Yes, this sounds counter-intuitive. But by reducing its offering to members, a couple of things happen. First, because it’s not stuffed with window-dressing services and programs, the association’s portfolio is simply easier to digest; members can plainly see what the association offers and how those offerings are of real value.
And “real value” comes from services that are laser-focused on the essential needs of the membership at large. What’s more valuable to association members? A few, highly effective, dead-on target services that actually meet the needs of the membership without question? Or, to have a portfolio stuffed with a large number of less than effective programs that don’t really serve anyone very well? The answer is obvious if you think about it for even a minute.
Here’s the bottom line. The world is changing and it will never go back to “the way it was”. Association membership is dropping for a lot of reasons; changing demographics, market specialization, the flood of easily attained information in the age of the Internet. These just are a few reasons among a host of others. Yet smart associations are sailing into these headwinds of change with great success.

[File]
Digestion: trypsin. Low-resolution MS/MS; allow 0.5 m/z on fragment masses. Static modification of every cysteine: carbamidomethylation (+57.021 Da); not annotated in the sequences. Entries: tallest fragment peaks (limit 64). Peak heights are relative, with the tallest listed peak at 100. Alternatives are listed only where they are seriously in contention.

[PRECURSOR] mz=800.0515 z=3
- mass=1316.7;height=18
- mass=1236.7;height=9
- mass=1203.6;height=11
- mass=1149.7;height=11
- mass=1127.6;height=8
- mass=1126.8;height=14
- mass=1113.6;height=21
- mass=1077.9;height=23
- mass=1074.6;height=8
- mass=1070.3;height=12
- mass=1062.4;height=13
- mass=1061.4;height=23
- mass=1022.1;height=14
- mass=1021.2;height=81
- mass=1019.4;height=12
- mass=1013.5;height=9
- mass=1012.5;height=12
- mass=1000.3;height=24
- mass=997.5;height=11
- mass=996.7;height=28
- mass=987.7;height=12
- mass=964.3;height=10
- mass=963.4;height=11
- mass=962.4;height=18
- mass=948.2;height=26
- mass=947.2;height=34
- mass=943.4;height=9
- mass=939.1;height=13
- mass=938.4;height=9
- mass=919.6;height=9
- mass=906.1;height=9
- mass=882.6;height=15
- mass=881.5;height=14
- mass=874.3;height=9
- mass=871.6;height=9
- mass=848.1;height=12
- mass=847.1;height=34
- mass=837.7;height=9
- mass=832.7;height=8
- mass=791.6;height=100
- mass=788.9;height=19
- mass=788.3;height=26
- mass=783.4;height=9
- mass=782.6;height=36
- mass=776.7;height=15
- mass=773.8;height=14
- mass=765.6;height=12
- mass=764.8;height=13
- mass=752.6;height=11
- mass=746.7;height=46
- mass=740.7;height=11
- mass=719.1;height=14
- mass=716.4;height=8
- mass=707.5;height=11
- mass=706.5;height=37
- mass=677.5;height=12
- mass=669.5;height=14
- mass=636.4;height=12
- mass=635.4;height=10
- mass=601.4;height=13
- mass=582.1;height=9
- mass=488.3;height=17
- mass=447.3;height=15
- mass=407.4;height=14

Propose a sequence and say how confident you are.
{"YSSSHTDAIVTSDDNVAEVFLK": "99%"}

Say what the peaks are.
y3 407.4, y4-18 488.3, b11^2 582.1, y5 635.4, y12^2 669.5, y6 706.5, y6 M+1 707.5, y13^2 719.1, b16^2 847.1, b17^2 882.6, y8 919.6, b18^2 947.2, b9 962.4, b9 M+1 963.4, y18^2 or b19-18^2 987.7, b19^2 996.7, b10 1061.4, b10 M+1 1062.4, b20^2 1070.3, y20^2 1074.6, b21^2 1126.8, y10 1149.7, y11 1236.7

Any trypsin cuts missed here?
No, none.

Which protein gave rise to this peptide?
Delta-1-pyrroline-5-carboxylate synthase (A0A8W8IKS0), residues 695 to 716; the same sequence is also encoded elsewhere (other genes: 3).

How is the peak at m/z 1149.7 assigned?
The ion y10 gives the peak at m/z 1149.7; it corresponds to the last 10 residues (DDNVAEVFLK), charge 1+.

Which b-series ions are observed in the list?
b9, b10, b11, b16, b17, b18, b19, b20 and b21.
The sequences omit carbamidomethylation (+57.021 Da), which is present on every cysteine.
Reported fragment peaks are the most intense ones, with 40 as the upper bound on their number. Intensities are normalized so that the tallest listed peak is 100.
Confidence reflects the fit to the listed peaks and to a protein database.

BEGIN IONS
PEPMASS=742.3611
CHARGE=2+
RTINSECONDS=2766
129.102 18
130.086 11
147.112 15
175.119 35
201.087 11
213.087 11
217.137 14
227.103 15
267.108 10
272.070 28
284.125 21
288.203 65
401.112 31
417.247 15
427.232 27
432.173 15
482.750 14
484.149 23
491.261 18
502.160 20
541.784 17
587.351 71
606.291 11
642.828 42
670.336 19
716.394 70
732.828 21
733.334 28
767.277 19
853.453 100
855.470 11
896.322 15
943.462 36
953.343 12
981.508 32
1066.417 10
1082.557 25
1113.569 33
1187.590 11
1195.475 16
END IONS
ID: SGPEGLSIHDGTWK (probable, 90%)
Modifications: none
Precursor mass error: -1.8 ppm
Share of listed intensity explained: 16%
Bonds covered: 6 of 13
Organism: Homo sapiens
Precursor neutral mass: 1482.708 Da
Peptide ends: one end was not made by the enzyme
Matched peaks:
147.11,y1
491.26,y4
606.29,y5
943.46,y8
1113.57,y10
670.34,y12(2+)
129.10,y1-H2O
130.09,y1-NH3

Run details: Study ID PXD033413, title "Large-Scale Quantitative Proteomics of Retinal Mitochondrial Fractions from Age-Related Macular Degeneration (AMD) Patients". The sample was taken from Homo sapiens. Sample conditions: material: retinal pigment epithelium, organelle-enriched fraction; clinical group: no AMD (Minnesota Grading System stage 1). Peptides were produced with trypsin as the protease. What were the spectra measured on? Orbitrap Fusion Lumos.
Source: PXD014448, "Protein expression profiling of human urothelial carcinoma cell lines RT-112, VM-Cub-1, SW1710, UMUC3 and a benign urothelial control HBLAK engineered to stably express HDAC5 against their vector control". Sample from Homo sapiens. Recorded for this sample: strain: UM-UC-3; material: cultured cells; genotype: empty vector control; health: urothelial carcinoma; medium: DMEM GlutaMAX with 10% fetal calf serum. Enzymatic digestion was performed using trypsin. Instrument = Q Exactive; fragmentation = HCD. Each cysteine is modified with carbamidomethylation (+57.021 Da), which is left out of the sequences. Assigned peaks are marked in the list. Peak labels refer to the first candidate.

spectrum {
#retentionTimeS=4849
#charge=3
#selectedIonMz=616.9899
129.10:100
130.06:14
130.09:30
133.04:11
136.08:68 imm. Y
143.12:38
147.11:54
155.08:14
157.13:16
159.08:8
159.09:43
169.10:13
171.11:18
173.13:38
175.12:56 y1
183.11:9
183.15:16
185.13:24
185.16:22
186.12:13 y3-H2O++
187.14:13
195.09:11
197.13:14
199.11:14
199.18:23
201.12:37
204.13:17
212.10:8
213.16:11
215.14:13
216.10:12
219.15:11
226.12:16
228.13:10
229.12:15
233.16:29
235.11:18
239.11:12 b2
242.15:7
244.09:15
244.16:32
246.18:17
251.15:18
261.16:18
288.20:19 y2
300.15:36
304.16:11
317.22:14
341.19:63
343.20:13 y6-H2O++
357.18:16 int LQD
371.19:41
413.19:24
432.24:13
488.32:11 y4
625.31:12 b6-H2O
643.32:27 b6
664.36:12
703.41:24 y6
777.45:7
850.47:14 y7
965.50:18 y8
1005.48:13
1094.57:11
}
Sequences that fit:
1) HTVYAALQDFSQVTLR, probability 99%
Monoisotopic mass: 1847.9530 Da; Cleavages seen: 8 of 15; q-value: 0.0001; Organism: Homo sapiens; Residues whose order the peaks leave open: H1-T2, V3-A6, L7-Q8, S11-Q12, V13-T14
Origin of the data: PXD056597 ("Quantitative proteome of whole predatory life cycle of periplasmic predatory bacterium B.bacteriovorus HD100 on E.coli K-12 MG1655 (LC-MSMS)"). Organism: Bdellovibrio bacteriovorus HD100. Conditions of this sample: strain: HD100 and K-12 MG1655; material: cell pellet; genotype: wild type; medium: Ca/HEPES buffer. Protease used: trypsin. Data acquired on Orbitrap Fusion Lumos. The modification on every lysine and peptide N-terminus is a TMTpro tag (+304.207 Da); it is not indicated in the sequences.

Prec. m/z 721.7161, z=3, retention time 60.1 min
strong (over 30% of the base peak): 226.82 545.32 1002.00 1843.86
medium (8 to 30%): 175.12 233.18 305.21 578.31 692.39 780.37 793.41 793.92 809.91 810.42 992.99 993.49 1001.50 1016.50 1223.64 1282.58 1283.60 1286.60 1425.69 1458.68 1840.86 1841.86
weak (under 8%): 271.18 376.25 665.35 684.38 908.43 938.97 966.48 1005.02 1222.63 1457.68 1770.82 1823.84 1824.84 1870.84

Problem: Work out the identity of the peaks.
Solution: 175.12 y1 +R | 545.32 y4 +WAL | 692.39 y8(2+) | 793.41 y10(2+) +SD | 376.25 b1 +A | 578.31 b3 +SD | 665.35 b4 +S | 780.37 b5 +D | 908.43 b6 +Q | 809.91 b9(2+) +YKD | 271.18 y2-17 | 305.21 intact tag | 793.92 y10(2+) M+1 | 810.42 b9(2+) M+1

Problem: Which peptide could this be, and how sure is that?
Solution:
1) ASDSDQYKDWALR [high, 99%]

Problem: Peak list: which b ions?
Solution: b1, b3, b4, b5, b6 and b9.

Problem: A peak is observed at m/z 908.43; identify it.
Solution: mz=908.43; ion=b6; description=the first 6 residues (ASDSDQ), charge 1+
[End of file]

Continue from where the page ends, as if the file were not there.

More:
How do they do it? In Part 4, we’ll look at how EMDR International Association turned the status quo on its head and changed the way they had functioned for years. The result? EMDRIA faced the winds of change, realizing spectacular membership growth in a time of decline in the rest of the association market.
It's the End of the World as We Know It (And I Feel Fine), REM (1987)